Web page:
The recent coalition agreement between Israeli Prime Minister Benjamin Netanyahu and Avigdor Liberman, leader of the right-wing Yisrael Beiteinu (Israel is Our Home) party, has made waves inside Israel. Some Diaspora Jews have also openly spoken against Netanyahu and Liberman; many more, however, are keeping quiet, possibly due to the longstanding position in the Diaspora that Israelis – and only Israelis – have a right to wade into the Jewish State’s politics.
“You have to live in Israel to truly understand the situation,” the argument goes. But in an age of global connectivity, when Diaspora Jews have every opportunity to stay abreast of Israeli politics, do the old rules about the Israel-Diaspora relationship still hold true? Jonathan Kay, editor-in-chief of the Walrus magazine and Barbara Kay, a columnist for the National Post, discuss.
Jonathan Kay: After my last CJN exchange with Barbara Kay, a friend of mine emailed me to provide “the Jewish version of ‘mansplaining'” — which he defined as follows: “When a late middle-aged Forest Hill resident explains to his dinner guest from Israel — someone actually born and living there, who did army service, and now works or studies in Israel — why Netanyahu is right, and their guest is naïve. I’ve seen it more than once.”
I’ve seen it more than once, too. It’s a product of the modern internet age, when geography presents no barrier to information. So we all like to imagine that we are perfectly well-informed about other parts of the world, even though the material we read about those others parts of the world is coming to us in narrow silos that correspond to our pre-existing beliefs.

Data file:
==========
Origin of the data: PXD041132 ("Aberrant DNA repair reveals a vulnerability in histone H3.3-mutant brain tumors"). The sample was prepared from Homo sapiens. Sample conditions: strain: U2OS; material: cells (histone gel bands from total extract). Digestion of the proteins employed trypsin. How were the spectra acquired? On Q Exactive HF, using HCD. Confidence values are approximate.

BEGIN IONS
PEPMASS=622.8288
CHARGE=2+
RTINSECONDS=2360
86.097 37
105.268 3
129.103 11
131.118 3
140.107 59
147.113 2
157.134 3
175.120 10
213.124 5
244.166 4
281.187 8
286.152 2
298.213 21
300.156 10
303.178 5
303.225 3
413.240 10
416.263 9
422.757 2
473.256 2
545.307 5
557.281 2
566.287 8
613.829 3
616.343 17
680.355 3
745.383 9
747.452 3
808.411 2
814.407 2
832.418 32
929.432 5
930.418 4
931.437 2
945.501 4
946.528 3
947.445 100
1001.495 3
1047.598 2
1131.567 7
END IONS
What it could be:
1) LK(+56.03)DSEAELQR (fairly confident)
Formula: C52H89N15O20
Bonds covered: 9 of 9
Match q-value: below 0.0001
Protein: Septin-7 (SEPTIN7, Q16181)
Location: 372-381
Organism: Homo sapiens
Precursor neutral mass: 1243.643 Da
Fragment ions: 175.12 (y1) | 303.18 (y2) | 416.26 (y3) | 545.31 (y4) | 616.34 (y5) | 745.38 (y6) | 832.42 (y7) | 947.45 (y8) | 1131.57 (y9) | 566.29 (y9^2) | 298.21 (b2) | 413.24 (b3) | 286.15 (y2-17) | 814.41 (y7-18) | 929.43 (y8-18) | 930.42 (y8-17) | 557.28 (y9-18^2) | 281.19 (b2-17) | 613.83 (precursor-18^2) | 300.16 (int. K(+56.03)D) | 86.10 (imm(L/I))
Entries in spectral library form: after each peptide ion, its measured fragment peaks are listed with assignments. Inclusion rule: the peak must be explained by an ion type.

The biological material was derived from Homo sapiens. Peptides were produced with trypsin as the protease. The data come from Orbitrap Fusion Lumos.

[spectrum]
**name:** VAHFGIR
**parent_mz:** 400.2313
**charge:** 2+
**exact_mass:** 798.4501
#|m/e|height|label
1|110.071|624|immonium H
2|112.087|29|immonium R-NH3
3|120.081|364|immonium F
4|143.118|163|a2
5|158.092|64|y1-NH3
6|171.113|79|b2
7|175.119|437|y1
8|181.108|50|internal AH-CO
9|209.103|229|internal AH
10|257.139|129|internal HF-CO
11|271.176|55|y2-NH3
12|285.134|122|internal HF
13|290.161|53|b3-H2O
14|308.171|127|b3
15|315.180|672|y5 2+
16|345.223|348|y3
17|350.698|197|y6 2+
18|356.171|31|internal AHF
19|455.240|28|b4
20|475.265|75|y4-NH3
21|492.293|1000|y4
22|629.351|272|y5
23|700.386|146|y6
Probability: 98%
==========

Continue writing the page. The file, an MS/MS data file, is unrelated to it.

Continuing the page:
The other factor at play here is the Manichean quality of debate that has animated much of the discussion about the Middle East since 9/11. Groups such as Hezbollah and Hamas (which, lest we forget, truly are committed to the destruction of the Jewish state) are cast as the embodiment of pure human evil. And surely one must be 100 per cent steadfast in the face of pure evil, right? Actually, Israelis themselves know that sometimes you have to negotiate with evil, such as when Israel does prisoner exchanges for the body of an IDF soldier. But that feels like unprincipled appeasement to observers on the other side of the ocean. Which is to say that observers in the Diaspora often see world events through the lens of black-and-white moral purity.
This absolutist logic is true on the other side of the political spectrum, too: Many Western campus leftists see any Israeli security measures against Palestinians as a form of apartheid. In Israel, this attitude is not unheard of, of course, but it is harder to sustain that kind of moral absolutism when the violence is just next door.
Barbara Kay: It’s good to start things off with a laugh. I well recognize the “Jewish version of ‘mansplaining’” Jon alludes to, and admit to having done my fair share of it. In my defence, I stick to the broad themes, not the micro-politics of Israeli life: I couldn’t even name all the political parties or their leaders unless they’re personally involved in a crisis. And although I would never presume to advise any Israeli how to cast his actual vote, that doesn’t mean I don’t often think certain Israeli leaders are naive (see the Oslo accords).